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A central regulatory role for eosinophils and the eotaxin/CCR3 axis in chronic experimental allergic airway inflammation.

Authors: Fulkerson, PC  Fischetti, CA  McBride, ML  Hassman, LM  Hogan, SP  Rothenberg, ME 
Citation: Fulkerson PC, etal., Proc Natl Acad Sci U S A. 2006 Oct 31;103(44):16418-23. Epub 2006 Oct 23.
Pubmed: (View Article at PubMed) PMID:17060636
DOI: Full-text: DOI:10.1073/pnas.0607863103

To clarify the role and regulation of eosinophils, we subjected several key eosinophil-related genetically engineered mice to a chronic model of allergic airway inflammation aiming to identify results that were independent of the genetic targeting strategy. In particular, mice with defects in eosinophil development (Deltadbl-GATA) and eosinophil recruitment [mice deficient in CCR3 (CCR3 knockout) and mice deficient in both eotaxin-1 and eotaxin-2 (eotaxin-1/2 double knockout)] were subjected to Aspergillus fumigatus-induced allergic airway inflammation. Allergen-induced eosinophil recruitment into the airway was abolished by 98%, 94%, and 99% in eotaxin-1/2 double knockout, CCR3 knockout, and Deltadbl-GATA mice, respectively. Importantly, allergen-induced type II T helper lymphocyte cytokine production was impaired in the lungs of eosinophil- and CCR3-deficient mice. The absence of eosinophils correlated with reduction in allergen-induced mucus production. Notably, by using global transcript expression profile analysis, a large subset (29%) of allergen-induced genes was eosinophil- and CCR3-dependent; pathways downstream from eosinophils were identified, including in situ activation of coagulation in the lung. In summary, we present multiple lines of independent evidence that eosinophils via CCR3 have a central role in chronic allergic airway disease.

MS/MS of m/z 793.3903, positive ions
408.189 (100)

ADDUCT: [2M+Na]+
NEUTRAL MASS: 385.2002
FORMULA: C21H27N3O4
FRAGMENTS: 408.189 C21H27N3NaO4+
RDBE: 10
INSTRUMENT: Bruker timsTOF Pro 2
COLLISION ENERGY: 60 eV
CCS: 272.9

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CRRD Object Information
CRRD ID: 4891485
Created: 2011-01-17
Species: All species
Last Modified: 2011-01-17
Status: ACTIVE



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RGD is funded by grant HL64541 from the National Heart, Lung, and Blood Institute on behalf of the NIH.